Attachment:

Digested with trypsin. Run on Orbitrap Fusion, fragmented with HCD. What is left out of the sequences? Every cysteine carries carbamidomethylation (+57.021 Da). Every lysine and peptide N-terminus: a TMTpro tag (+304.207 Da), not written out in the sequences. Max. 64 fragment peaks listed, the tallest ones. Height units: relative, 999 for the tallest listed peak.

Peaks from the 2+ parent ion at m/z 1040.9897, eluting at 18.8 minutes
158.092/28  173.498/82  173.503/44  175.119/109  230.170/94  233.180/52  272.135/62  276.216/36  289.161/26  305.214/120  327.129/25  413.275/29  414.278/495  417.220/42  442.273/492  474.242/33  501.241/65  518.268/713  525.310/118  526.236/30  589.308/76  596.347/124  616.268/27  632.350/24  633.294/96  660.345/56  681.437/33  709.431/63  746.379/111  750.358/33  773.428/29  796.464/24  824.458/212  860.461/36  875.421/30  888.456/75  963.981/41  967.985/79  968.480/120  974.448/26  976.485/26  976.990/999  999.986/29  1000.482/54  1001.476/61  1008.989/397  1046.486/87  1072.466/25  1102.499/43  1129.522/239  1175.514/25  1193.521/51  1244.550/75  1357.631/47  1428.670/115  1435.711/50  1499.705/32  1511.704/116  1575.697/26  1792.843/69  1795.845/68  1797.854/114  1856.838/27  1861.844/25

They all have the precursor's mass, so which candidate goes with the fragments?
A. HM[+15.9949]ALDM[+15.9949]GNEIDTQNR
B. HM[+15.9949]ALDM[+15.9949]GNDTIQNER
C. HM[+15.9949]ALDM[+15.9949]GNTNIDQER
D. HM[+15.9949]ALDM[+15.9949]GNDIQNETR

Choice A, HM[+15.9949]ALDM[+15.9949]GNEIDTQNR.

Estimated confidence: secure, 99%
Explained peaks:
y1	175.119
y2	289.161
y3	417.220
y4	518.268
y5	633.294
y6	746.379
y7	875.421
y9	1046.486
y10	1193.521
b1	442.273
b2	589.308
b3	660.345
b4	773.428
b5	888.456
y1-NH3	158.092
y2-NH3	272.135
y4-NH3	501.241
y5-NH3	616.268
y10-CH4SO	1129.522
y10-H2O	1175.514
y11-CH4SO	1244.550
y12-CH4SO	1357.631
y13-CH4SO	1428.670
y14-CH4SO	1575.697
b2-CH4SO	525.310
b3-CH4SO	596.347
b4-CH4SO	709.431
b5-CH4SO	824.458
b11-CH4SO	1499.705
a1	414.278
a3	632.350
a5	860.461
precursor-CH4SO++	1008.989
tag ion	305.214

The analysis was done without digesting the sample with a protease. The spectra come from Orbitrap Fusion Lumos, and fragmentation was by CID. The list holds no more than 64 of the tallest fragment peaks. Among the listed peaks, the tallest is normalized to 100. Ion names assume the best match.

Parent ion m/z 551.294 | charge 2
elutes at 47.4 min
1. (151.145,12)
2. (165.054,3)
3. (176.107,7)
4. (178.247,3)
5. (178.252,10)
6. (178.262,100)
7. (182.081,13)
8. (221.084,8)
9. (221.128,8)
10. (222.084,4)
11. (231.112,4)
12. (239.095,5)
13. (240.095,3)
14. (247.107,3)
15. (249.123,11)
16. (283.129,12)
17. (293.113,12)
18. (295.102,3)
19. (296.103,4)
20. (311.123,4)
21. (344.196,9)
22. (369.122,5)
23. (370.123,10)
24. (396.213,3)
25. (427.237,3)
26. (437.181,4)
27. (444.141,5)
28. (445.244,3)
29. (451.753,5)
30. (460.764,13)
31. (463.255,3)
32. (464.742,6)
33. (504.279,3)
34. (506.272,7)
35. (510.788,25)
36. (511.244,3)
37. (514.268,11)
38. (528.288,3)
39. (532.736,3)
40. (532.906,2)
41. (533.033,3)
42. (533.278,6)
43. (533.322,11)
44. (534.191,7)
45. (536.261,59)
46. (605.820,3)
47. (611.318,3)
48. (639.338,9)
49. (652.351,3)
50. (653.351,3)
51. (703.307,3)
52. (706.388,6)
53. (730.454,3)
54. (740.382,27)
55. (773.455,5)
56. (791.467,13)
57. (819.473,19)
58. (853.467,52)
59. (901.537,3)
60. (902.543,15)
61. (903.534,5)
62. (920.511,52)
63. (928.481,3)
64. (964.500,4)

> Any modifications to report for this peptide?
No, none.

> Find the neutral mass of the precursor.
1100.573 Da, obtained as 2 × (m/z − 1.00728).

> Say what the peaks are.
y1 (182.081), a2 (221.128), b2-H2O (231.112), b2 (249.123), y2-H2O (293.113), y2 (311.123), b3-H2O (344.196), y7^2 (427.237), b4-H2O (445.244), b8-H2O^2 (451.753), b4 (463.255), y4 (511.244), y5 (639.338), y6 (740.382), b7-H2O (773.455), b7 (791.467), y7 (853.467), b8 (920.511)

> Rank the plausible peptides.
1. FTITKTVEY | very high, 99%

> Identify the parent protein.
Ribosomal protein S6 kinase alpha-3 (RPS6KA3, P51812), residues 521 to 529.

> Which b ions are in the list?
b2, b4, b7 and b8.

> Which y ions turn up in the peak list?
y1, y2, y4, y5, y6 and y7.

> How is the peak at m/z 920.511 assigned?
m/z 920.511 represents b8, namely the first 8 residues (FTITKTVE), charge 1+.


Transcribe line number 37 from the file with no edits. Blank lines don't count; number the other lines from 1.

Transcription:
b3-CH4SO	596.347